BRUSSELS—Researchers who do clinical trials in the European Union will have to make the results public under a bill approved by the European Parliament yesterday. In a sweeping vote held here yesterday, 594 members of the Parliament voted in favor of the plan, while only 17 voted against and 13 abstained.
The vote, which confirms an informal deal reached in December between Parliament and the European Union's 28 member states, is a victory for activist groups who want trials data out in the open. "This is fantastic,” said Sile Lane from Sense About Science, one of the organizations behind the AllTrials campaign in the United Kingdom, in a statement after the vote. “It will mean that researchers will in future know about trials as they are happening and will be able to scrutinize results soon after their end.”
Under the draft reform, trials carried out in the European Union must be registered in a central database, and a summary of results—positive or negative—must be uploaded within 1 year after the end of the trial. In addition, researchers must release a full clinical study report—which contains detailed information about the trial design and analysis, including patient-level data sets—if the medicine is submitted for marketing authorization, irrespective of that application's success. Academic researchers and companies would be fined if they don't comply.
Glenis Willmott, the British Labour parliamentarian who authored the Parliament's position, said that the reform will “set the global gold standard in clinical trial transparency.” In a statement published before the vote, Willmott said the change can aid a similar push for greater disclosure of results at the European Medicines Agency, to “help ensure that data from old trials is also published.”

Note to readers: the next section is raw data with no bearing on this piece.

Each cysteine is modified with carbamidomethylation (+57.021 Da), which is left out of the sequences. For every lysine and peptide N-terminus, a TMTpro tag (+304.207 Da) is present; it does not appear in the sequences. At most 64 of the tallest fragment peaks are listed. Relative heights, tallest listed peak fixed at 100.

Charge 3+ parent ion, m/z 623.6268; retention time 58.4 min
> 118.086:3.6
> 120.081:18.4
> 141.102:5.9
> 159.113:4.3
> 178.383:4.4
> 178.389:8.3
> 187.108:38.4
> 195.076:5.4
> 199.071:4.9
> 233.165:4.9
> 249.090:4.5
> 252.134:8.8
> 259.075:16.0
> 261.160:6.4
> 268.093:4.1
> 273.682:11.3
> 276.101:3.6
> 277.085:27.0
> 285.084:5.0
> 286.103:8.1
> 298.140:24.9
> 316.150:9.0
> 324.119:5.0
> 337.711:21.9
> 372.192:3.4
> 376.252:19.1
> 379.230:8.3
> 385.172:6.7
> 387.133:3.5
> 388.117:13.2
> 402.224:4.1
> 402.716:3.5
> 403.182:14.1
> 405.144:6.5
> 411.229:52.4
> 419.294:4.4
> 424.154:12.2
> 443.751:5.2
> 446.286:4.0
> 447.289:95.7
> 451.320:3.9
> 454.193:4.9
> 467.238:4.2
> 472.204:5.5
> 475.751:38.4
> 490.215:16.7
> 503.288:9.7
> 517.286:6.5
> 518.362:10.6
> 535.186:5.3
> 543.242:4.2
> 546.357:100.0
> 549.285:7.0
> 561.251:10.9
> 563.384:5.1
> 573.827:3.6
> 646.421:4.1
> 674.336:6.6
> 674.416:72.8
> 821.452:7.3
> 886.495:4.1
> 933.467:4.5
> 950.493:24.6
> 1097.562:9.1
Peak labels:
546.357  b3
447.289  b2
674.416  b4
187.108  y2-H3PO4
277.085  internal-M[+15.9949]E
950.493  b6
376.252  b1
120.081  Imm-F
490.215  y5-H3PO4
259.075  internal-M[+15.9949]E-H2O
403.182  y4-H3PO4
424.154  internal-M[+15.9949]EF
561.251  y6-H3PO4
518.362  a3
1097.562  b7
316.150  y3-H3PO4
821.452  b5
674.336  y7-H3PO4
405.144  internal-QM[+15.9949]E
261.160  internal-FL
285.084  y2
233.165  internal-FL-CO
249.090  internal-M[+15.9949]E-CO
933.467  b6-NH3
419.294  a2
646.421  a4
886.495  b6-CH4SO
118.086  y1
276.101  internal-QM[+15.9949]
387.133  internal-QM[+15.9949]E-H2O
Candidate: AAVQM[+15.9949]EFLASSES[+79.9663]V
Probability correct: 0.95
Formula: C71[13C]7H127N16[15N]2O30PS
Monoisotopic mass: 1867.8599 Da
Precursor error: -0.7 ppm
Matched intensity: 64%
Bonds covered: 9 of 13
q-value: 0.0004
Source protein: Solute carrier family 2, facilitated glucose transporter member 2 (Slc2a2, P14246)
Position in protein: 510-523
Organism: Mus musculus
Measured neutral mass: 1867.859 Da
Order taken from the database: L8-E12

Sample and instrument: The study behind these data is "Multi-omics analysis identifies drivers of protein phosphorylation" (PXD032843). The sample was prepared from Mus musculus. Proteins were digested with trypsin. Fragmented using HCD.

The transparency push is only one part of a wider effort to improve the current rules, expedite procedures, and make Europe a more attractive location for clinical trials. While the commission's initial proposal avoided the sensitive issue of ethics committees, which vary widely across Europe, Willmott tried to clarify their role in authorization procedures.
The reform's practical execution will run into problems, predicts Adam Cohen, a professor of clinical pharmacology at Leiden University Medical Center and former member of the regulatory body for clinical trials in the Netherlands. In many European countries, national authorities and research ethics committees both examine the same trial applications, leading to “unnecessary bureaucracy” and “unclear accountability,” and giving too much leeway to ethics committees, Cohen wrote in The Lancet in 2012.
The new legislation does not address that but perpetuates a flawed system, Cohen tells ScienceInsider. “Do not fix the roof if the foundations are shaky,” he says. Cohen suggests the Dutch system, where a central body is responsible for accrediting and overseeing research ethics committees, would have been the model to follow.
The regulation now has to be formally approved by the Council of Ministers, which represents member states, and is expected to come into force in 2016 at the earliest.